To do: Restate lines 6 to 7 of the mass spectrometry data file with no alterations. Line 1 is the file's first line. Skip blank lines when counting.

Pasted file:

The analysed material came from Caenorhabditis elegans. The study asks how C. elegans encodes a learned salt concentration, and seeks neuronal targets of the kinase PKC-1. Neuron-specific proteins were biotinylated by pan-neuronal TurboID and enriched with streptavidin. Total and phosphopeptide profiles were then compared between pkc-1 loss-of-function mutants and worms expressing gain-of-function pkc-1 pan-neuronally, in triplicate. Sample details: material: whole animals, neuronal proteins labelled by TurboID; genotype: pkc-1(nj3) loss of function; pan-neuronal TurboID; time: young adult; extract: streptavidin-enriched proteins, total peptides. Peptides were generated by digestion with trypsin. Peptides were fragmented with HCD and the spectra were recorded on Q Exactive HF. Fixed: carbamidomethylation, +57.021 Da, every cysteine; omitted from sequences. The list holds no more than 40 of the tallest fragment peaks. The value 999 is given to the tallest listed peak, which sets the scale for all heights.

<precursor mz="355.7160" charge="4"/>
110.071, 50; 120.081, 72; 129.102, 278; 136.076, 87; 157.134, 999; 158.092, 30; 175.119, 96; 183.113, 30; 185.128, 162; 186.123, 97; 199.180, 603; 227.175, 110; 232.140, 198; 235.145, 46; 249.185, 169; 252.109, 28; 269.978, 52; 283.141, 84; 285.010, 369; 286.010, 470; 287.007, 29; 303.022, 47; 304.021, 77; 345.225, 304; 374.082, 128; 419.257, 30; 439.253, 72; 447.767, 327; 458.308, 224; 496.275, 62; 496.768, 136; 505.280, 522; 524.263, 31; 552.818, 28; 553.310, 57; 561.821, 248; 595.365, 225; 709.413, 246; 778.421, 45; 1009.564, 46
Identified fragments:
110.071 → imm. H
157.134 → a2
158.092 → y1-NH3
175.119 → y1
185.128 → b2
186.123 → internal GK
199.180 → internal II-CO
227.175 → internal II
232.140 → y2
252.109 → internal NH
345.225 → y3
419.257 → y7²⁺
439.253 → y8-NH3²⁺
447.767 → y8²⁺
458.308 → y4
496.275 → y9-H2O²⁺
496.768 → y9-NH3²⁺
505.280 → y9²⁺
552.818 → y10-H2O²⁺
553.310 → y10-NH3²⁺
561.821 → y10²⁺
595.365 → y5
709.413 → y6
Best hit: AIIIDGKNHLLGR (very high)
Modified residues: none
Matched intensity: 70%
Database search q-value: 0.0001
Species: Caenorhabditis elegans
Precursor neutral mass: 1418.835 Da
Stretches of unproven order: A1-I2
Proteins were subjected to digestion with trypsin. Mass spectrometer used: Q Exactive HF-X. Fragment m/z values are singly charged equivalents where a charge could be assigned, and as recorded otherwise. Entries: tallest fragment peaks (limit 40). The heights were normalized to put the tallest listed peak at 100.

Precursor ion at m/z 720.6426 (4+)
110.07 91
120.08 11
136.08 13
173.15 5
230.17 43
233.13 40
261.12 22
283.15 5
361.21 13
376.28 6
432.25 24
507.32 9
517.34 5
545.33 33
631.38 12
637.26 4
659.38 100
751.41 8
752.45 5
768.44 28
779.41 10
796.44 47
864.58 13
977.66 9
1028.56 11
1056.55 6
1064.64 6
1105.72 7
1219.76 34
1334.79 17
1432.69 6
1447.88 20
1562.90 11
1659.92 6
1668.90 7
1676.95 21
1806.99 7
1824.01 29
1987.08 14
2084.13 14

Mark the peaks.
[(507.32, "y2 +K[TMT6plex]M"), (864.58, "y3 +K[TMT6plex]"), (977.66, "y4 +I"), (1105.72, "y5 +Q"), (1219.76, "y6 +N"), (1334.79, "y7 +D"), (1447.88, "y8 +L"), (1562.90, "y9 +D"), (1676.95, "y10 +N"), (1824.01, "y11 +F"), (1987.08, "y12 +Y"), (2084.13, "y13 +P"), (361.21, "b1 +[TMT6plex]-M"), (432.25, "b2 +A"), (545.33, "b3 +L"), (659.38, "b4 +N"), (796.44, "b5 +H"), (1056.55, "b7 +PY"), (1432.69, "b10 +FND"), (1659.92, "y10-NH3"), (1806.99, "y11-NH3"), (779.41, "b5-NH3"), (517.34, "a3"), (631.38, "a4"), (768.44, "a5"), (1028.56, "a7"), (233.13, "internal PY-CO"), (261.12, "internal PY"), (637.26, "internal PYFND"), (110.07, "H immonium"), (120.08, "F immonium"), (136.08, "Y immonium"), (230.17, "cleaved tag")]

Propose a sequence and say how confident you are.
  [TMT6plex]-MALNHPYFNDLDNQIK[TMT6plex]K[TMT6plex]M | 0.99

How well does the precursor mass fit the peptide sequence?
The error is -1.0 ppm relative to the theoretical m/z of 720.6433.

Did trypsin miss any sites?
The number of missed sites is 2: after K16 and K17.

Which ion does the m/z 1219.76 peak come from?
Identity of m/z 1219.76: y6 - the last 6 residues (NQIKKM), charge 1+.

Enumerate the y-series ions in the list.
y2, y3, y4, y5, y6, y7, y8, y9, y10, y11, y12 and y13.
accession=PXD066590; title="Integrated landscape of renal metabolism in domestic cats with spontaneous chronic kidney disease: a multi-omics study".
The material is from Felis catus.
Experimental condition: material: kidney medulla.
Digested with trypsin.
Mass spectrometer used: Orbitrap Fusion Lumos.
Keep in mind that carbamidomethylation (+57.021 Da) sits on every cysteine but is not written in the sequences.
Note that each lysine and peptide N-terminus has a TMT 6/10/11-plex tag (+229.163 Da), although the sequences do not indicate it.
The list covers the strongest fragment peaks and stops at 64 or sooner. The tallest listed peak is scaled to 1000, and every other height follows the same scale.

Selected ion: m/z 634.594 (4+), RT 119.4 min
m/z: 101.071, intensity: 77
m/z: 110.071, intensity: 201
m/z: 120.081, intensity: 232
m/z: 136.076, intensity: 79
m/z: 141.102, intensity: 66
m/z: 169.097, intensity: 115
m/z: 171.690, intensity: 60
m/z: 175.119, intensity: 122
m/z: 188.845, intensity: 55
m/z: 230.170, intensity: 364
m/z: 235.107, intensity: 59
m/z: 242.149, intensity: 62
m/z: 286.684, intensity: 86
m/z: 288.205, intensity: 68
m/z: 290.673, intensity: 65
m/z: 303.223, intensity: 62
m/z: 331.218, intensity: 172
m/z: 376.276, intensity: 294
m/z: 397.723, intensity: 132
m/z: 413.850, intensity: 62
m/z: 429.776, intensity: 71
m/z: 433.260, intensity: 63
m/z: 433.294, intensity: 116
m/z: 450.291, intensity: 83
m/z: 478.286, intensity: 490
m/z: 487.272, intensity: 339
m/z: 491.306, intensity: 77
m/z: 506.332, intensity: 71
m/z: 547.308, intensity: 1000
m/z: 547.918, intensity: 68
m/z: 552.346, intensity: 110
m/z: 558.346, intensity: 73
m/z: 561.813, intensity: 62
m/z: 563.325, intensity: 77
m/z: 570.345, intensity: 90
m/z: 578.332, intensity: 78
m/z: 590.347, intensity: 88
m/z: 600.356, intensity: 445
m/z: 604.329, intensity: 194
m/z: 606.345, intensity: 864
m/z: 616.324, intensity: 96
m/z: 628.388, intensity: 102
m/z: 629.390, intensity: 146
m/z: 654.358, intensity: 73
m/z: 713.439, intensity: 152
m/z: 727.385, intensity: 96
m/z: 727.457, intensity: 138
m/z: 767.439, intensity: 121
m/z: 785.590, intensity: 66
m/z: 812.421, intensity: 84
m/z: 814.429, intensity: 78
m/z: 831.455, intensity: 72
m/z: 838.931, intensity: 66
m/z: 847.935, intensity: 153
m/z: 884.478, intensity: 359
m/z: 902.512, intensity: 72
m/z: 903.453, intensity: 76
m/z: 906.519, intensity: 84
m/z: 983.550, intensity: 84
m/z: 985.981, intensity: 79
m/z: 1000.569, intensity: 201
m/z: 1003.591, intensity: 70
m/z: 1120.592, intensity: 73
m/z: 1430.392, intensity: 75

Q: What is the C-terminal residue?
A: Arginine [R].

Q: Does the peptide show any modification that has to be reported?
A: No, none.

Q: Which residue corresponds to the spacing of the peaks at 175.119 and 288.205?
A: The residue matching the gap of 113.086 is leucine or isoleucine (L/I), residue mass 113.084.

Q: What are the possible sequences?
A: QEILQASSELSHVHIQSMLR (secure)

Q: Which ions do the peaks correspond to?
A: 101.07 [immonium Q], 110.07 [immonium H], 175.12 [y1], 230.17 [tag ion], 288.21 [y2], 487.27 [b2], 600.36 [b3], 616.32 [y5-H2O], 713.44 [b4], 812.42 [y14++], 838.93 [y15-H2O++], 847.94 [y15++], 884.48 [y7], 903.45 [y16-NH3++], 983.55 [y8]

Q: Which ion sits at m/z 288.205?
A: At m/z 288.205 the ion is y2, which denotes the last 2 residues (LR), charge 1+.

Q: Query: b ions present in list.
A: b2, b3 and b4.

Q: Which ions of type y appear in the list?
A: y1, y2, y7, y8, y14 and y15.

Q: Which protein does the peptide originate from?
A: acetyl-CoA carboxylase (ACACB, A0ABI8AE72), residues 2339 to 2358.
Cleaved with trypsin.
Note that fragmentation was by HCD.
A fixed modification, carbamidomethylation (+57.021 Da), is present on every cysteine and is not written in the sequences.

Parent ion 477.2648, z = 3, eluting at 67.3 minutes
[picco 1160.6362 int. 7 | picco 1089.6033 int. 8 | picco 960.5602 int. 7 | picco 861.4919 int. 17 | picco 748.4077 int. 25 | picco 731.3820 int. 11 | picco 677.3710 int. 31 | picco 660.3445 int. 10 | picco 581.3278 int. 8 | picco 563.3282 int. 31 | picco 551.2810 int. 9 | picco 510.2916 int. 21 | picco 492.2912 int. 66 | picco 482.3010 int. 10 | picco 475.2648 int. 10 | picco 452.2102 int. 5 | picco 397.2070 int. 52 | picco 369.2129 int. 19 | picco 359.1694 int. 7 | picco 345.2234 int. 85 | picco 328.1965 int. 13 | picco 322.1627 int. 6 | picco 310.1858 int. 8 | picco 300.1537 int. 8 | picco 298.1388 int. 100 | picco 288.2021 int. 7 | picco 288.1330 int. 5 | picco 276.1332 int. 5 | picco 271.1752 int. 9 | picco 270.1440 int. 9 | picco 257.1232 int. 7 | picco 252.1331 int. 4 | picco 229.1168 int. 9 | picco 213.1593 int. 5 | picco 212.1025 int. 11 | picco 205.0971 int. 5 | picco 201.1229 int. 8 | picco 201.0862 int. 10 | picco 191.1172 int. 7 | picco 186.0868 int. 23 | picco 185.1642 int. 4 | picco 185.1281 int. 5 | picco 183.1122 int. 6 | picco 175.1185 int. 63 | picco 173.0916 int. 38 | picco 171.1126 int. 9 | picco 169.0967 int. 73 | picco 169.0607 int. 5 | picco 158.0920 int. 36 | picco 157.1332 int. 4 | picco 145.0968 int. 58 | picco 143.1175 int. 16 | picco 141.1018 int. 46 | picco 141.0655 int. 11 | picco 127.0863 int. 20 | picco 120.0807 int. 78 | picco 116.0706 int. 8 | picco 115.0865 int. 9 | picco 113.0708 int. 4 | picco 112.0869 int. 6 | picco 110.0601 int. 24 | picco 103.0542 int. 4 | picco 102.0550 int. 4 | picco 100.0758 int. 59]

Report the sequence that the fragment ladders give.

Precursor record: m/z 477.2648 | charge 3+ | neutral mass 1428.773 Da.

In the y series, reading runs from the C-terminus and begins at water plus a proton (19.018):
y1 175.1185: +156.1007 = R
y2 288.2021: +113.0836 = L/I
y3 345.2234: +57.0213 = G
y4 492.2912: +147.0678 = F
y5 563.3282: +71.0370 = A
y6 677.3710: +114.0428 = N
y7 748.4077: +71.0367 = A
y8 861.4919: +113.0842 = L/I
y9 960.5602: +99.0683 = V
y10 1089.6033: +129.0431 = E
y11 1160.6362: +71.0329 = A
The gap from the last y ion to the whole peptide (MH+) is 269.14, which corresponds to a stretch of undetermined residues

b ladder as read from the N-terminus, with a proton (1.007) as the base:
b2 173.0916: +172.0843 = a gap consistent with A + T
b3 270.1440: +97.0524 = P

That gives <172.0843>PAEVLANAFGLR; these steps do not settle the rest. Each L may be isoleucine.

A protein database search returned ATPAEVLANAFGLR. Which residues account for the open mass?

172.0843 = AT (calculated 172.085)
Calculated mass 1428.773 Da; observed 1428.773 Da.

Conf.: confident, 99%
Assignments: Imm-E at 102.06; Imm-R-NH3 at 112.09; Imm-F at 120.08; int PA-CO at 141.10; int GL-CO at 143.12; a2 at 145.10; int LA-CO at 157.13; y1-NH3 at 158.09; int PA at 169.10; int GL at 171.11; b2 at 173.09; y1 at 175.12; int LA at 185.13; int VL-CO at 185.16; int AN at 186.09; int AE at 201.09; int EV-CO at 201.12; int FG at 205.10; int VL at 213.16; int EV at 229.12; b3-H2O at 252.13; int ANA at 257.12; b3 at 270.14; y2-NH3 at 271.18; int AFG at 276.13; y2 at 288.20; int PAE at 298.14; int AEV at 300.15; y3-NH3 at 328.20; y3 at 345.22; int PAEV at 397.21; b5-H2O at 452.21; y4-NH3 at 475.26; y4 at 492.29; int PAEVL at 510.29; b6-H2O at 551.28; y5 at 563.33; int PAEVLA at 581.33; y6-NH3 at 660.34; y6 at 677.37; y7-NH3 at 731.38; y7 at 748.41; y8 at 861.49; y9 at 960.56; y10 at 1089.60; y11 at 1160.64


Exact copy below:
157.134 → a2
158.092 → y1-NH3